What is Reflex Sympathetic Dystrophy?

Reflex sympathetic dystrophy is a rare disorder of the sympathetic nervous system. It is characterized by chronic severe burning pain usually in the arms, fingers, palm of hand, shoulder, or legs. If untreated, the pain and weakness that RSD may cause limited use of the injured region.

Reflex sympathetic dystrophy (RSD) is also known as complex regional pain syndrome (CRPS, Type 1). CRPS type 2 was formerly called causalgia.  RSD or CRPS-1 is the term used when there is no prior nerve injury.  CRPS-2 is used when there has been prior nerve injury. Both have the same symptoms and clinical picture.

What triggers RSD?

The cause of RSD is unknown. CRPS-2 may be caused by injury. Getting injured may trigger RSD. It can be something minor, like a sprain or a cut. Or, it may be more severe, like a fracture or a surgery, such as carpal tunnel release. As you’re healing, you may feel new, severe pain in the injured region. That pain may spread through the injured limb. Over time, other symptoms may appear.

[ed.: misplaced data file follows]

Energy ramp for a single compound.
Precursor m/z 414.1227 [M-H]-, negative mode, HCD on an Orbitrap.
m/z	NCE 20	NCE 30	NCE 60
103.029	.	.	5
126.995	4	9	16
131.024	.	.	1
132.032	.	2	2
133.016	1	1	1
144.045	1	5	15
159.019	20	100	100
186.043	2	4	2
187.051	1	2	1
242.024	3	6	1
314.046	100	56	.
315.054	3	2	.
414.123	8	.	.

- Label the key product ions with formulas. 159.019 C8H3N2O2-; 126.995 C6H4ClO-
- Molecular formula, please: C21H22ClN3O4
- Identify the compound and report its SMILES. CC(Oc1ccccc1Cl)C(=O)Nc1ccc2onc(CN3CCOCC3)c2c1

Symptoms and signs of RSD

If you aren’t treated soon, the symptoms of RSD can worsen or change over time. Below are symptoms and signs that can occur in the injured region:

Early-stage RSD

Symptoms include:

  • Prolonged, severe, burning pain

  • Sensitive to touch (pain from physical contact that normally would not be painful) 

  • Swollen, blotchy, reddish or purple look

  • Stiffening joints

  • Change in temperature to the affected body part as compared to the other limb

  • Abnormal sweating pattern in the affected or surrounding areas 

Late-stage RSD

Symptoms include:

  • Skin slowly withering

  • Skin that appears shiny and thin

  • Loss of strength

  • Changes in hair and nail growth patterns

  • Ridges in skin look flatter than normal

  • Shrinkage of the affected limb

  • Constant swelling of the foot or hand

  • Spreading to other limbs

  • Abnormal movements of the involved extremity such as poor coordination, tremor, and involuntary movements